King County Library System Wipes All Late Fees, Will Resume Fines in September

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the King County Library Systemwhich hasn’t charged late fees for books and materials since the COVID-19 pandemic hit, wiped out all late fees on Wednesday and announced it would start fining procrastinating customers on September 15.

“We understand that customers may have backlogged documents during the pandemic, and we don’t want this to prevent them from accessing all that KCLS has to offer,” said system executive director Lisa Rosenblum, through a spokesperson. “We hope this initiative will give customers the financial assistance they may need and more time to return overdue items.”

This “fresh start for all,” as the system’s board called it, will not apply to documents deemed “lost,” that is, overdue by more than 30 days. On May 4, King County Libraries will start processing these fees again and customers will have until September 15 to return items or pay fees before accounts are blocked for further borrowing. The library system will send billing notices to accounts with charges over $25.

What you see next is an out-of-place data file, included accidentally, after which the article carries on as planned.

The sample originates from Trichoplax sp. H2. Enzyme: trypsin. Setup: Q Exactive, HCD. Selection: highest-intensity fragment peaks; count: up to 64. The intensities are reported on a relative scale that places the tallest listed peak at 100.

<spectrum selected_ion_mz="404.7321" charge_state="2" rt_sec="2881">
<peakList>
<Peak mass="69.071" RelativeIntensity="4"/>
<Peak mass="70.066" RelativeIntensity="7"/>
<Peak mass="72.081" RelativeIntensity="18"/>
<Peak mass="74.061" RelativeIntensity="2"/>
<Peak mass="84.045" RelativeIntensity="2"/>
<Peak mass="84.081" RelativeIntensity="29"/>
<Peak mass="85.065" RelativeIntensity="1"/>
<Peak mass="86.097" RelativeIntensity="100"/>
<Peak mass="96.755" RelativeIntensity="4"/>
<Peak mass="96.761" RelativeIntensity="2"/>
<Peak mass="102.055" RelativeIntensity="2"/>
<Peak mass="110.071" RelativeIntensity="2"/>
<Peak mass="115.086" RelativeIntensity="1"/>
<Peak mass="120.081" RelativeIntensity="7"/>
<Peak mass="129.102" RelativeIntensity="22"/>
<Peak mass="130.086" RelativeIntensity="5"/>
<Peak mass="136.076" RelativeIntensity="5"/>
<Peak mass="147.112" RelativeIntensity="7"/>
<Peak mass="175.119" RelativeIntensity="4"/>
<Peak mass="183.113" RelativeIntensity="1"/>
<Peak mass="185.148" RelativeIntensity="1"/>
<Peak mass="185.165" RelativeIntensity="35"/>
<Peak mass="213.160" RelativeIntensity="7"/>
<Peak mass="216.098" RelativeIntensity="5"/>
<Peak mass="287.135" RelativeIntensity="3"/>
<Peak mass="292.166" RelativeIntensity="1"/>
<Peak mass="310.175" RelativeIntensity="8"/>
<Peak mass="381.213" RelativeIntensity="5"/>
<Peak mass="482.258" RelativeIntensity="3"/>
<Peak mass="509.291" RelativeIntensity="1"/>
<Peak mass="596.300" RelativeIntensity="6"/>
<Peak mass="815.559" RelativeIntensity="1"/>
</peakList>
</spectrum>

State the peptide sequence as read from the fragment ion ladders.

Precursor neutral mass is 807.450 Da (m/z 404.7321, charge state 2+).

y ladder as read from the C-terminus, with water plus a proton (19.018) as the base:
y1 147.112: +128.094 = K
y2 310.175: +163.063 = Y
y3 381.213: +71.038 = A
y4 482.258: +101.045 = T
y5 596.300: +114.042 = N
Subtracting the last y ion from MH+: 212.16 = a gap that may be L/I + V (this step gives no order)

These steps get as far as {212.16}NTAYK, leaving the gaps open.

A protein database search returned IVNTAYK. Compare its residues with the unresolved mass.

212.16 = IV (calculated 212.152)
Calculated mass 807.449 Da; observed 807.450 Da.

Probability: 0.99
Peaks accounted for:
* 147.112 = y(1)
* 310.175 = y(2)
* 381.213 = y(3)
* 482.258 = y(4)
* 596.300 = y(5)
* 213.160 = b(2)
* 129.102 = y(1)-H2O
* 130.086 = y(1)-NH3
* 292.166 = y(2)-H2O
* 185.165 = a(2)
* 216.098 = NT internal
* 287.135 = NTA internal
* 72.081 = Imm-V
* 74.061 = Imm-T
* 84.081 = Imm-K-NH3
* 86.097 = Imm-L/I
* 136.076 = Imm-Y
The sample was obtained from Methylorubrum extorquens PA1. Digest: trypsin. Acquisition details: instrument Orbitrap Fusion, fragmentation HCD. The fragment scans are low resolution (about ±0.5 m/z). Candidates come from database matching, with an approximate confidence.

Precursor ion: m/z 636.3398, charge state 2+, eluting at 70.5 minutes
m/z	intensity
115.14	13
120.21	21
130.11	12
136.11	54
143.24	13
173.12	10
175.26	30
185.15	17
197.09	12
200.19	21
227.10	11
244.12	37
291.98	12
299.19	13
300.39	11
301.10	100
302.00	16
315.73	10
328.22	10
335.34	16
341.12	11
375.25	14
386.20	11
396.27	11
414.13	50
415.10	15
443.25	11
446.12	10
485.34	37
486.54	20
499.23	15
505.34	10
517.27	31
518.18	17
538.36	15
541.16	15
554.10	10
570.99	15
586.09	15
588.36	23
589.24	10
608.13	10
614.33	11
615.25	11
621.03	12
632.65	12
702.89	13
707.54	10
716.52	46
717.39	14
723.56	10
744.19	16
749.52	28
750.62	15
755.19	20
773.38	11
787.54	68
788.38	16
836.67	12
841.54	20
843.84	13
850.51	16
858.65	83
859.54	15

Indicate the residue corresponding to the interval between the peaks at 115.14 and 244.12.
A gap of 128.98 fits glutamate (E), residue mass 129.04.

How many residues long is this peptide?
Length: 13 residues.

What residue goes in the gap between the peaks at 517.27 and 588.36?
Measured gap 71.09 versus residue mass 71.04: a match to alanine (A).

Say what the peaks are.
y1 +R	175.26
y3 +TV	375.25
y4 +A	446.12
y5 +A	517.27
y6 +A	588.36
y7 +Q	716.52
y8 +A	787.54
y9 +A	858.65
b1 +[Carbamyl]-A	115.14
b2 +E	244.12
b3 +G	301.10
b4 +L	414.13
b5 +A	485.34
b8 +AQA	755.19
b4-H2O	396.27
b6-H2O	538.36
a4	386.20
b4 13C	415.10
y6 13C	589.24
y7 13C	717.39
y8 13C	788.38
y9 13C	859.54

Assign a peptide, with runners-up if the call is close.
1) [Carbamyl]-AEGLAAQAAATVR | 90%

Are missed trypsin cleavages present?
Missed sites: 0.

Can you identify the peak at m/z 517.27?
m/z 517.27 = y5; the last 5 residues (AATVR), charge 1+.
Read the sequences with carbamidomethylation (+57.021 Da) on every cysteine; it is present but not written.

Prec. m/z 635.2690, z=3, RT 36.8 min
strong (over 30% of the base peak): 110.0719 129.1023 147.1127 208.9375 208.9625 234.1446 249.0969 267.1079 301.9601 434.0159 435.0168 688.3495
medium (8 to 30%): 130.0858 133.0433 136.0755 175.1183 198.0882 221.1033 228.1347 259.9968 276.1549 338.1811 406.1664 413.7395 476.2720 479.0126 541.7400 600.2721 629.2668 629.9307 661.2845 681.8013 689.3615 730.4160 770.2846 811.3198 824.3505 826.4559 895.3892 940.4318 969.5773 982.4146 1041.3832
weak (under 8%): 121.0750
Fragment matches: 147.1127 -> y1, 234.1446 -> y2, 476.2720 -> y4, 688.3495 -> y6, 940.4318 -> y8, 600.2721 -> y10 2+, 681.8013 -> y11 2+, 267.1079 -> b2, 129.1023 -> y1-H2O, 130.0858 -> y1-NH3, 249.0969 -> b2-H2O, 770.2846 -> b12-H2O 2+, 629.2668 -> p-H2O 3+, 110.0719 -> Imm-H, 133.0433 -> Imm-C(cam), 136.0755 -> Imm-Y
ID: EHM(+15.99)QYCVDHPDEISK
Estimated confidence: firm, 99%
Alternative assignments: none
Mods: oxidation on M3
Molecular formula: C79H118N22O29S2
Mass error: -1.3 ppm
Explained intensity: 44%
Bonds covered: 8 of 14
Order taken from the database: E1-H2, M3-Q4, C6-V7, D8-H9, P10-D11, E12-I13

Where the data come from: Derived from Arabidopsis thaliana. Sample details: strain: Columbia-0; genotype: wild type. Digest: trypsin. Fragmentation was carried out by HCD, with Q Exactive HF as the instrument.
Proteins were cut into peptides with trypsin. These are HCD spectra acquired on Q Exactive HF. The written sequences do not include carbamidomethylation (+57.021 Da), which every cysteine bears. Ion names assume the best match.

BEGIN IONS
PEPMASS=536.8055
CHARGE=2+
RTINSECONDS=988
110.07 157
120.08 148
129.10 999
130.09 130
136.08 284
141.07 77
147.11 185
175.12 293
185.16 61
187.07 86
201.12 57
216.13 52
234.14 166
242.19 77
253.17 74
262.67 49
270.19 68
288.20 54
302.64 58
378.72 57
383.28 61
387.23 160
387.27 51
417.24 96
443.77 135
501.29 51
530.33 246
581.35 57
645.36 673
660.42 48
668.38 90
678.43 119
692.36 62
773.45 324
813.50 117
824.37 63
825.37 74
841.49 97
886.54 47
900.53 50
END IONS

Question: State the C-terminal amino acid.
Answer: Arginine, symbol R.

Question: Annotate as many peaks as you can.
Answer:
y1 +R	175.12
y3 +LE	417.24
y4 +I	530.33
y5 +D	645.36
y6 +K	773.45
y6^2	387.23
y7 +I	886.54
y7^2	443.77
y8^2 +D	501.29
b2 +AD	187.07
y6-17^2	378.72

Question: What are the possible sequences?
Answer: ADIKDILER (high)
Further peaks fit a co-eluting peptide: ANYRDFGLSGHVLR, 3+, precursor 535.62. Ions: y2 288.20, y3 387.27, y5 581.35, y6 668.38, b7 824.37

Late fines represent less than 1% of the library system’s budget, but a $208,000 grant from the King County Library System Foundation will help pay for them. A spokesperson said based on historical data, the library system would normally expect to raise up to $468,000, which it will not now, with the move.

King County Library Systems’ 50 locations are almost entirely outside Seattle, which has its own library system that stopped charging late fees a few months before the pandemic hit. The Seattle Library System is still suspending accounts with overdue materials and charging replacement fees for lost or damaged materials, and referring accounts with balances of $25 or more to collection agencies.

For years, the county library system has cost far more to operate than it earns from things like late fees. It remains open, like the Seattle Library, with the help of a county levy on the assessed value of the property, which pays 97% of the budget, according to the 2022 Library System Draft Budget Document. The library system raised the royalty “ceiling” (how much it charges per $1,000 of assessed value) in 2002 and 2010 to cover rising maintenance costs, salaries, and health care benefits. health.

The board planned to ask King County voters to raise the cash rate again per $1,000 of assessed value in 2020, but postponed due to the pandemic. As the $135 million budget has grown tighter, the library system has reduced the size of its staff — from 882 full-time staff in 2018 to a projected 819 this year, according to the budget narrative.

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